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Lorn – ‘Ghosst’

Let’s take a more detailed look at a simple but effective use of counterpoint in Lorn’s track ‘Ghosst’, taken from his 2012 album Ask The Dust.

At 0:48, while the bassline continues, a new lead melody line plays on top:

Both these melodies clearly work well separately, but there are a number of things that work particularly well when we look at them together.

Lorn Counterpoint

Firstly, we can see that when the phrase is repeated the second time, both melodies end on the root note of the scale, G. We can hear how this ‘unifies’ the two separate melodies, resolving together at the end.

Secondly, looking at the melodies together, we can see that, with the exception of the last note, G, their trajectories move in opposite directions. This is a great example of ‘contrary motion’ which we discussed in a previous Passing Notes.

Counterpoint in practice

Let’s take a further look at how counterpoint can be employed in practice. In the example below we’ve created a loop using some synth string chords and a simple piano melody on top:

Melody Example

In this second version of the loop, however, we’ve panned the first melody to the right. The second melody that comes in on top, panned to the left, works independently but also complements the original melody without simply harmonising every note.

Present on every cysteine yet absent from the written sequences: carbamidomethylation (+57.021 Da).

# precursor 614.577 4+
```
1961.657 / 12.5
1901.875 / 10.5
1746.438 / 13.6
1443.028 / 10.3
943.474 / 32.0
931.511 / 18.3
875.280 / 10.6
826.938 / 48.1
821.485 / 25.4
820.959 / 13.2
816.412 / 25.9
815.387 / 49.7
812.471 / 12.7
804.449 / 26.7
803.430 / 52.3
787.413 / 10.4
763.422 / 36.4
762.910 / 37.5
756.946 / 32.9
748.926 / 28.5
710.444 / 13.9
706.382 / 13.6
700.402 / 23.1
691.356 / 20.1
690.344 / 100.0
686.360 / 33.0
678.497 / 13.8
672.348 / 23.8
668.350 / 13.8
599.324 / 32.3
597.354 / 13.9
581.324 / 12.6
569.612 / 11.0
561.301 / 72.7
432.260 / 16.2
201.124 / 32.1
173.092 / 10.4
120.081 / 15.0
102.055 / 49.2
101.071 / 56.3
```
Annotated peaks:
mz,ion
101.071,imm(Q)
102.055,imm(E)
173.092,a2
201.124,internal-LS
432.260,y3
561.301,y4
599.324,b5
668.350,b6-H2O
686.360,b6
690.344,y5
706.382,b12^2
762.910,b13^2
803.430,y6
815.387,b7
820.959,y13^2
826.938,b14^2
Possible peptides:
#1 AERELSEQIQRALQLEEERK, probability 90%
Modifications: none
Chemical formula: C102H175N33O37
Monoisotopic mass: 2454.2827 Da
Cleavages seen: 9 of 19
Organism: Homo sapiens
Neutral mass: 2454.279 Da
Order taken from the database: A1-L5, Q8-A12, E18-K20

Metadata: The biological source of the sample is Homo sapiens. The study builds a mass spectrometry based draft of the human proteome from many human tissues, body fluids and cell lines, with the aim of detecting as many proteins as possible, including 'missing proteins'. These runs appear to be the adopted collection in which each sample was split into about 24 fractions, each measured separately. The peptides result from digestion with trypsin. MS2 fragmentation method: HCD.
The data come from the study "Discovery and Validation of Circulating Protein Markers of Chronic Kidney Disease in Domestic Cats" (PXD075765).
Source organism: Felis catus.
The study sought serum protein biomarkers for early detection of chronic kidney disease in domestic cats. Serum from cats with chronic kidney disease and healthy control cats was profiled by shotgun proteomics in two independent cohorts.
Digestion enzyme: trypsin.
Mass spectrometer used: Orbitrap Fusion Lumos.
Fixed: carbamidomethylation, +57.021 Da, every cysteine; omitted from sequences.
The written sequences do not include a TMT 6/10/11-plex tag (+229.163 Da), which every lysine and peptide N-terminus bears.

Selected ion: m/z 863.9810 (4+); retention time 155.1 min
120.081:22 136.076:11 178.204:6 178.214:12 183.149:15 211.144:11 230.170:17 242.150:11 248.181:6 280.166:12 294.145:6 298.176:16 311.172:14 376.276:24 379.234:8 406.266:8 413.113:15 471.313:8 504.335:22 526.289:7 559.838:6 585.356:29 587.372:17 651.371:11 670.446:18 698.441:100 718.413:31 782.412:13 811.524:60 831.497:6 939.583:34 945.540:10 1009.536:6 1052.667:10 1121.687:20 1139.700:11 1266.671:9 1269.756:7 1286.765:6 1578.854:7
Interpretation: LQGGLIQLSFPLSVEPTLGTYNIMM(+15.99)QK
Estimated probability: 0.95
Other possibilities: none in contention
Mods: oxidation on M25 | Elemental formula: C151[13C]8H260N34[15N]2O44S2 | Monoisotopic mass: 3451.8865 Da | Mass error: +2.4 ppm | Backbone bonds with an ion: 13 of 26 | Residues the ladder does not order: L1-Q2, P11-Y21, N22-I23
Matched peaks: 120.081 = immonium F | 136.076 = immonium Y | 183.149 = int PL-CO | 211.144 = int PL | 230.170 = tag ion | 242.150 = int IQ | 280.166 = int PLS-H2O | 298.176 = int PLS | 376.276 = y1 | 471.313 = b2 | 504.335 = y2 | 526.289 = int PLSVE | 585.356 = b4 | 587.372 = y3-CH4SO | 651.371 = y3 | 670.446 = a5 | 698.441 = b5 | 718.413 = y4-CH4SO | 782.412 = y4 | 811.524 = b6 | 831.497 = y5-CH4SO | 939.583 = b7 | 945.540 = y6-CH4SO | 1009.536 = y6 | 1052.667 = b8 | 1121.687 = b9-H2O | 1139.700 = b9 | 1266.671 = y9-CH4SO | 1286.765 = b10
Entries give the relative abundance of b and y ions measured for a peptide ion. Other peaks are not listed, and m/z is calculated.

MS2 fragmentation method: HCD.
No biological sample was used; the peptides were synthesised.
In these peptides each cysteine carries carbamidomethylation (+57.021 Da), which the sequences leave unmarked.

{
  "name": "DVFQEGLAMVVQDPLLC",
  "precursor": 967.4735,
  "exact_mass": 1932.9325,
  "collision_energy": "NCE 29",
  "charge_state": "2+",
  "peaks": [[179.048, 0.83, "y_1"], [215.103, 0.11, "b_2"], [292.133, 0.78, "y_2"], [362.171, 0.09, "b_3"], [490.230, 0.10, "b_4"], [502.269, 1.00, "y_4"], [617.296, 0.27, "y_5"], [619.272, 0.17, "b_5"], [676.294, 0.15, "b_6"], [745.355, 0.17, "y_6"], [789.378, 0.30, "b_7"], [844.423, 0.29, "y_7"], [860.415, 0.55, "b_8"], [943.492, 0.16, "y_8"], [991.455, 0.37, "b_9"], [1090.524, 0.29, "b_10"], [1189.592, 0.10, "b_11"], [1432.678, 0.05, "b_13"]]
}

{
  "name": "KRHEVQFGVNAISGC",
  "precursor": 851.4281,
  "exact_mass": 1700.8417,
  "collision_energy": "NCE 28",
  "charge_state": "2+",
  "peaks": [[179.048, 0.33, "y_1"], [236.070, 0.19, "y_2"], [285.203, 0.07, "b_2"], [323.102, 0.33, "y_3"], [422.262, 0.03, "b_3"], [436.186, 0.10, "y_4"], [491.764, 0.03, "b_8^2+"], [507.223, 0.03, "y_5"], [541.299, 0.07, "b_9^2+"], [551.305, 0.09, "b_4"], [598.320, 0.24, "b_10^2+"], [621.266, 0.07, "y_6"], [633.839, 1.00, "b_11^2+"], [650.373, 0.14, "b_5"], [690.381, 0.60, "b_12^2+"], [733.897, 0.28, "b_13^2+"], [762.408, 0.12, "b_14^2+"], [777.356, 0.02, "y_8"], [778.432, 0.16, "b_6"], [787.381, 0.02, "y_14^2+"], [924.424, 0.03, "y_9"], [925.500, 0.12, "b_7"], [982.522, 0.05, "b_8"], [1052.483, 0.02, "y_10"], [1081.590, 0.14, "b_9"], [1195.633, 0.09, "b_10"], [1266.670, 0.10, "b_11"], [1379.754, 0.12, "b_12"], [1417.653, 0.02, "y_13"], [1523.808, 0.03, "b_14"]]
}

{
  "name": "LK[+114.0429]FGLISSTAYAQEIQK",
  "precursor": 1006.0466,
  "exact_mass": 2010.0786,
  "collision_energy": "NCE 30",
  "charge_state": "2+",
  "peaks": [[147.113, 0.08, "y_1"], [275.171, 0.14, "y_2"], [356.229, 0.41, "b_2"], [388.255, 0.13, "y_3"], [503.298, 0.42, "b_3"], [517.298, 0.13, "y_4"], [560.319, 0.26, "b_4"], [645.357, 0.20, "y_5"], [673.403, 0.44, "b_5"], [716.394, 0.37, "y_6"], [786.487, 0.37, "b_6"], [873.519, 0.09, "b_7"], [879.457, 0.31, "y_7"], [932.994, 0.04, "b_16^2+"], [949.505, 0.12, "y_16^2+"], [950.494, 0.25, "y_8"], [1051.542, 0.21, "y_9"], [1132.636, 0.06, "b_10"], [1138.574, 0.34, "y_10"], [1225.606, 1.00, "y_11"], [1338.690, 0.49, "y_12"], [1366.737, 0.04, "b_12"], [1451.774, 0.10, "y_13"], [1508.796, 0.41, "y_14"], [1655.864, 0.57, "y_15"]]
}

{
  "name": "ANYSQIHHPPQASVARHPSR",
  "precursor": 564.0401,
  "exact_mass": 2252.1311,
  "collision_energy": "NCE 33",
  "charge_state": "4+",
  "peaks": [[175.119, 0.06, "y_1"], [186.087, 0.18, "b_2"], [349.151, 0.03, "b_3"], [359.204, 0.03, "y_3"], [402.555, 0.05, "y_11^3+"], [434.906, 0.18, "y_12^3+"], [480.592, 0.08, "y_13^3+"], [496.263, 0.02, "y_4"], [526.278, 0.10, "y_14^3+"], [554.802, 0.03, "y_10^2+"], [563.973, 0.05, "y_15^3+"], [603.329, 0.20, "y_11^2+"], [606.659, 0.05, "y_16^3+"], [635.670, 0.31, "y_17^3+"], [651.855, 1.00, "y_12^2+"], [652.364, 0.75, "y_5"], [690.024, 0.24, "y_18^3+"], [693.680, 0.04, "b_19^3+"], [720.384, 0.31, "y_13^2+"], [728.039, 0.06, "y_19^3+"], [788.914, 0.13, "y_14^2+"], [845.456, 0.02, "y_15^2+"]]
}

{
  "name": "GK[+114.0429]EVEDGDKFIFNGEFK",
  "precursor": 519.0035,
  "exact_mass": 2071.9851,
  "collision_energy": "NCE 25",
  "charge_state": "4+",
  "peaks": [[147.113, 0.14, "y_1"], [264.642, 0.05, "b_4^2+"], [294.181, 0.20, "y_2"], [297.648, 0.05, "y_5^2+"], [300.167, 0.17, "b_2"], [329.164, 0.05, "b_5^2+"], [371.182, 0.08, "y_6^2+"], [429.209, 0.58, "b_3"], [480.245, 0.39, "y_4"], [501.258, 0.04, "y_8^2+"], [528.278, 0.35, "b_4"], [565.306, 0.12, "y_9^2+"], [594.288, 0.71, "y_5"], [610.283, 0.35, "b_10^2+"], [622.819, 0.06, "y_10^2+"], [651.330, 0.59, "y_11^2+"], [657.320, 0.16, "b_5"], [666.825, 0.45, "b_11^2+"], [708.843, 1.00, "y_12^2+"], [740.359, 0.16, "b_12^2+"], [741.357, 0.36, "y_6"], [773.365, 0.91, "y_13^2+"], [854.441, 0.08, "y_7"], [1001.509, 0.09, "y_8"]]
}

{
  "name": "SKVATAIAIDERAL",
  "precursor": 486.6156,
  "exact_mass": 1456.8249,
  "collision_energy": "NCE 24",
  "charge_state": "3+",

Counterpoint Example

Notice how in our example the melodies are panned to either side of the mix. We’ve also used a different piano sound for each part to help separate them further. Techniques such as these can obviously be useful for separation from a mixing perspective, as the two parts will share the same frequency range. Having different lines separated in this way (be it via panning, timbre or instrumentation) allows the melodies to operate distinctly as well as complementing each other.

Want more? Check out The Secrets of Dance Music Production, the definitive guide to dance music production brought to you by Attack Magazine.

Secrets Of Dance Music Production
The Secrets of Dance Music Production - Attack Magazine

Author Oliver Curry
7th May, 2014

Passing Notes is sponsored by

Spitfire Audio

Spitfire Audio is a British company founded by two film composers looking to revolutionise sampling.

They set about recording the world’s finest players in the best locations in order to capture samples of unrivalled quality. Used across the music, gaming and film industry, Spitfire has become the go-to for producers and composers looking to add truly authentic sounds to their works.

With offices in Central London and a growing workforce of experienced music, film and recording professionals, their revolution continues.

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Comments

  • Superb as ever. Thank you.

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  • very useful!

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  • You guys are great! Thanks!!!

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  • really nice. If anyone else is wanting to get deeper into counterpoint you should check this book out

    http://www.opus28.co.uk/Fux_Gradus.pdf

    Its really old and super hard read lol but definitely useful if you can get through it! Good examples if you can read basic notation. I love this site though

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  • Just started to study counterpoint. A vast subject, but I really enjoyed the summary here and the examples of modern artists using it.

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  • E – Thank You VERY much for this wonderful book, this truly seems to be a read worthwhile!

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  • youtube video is missing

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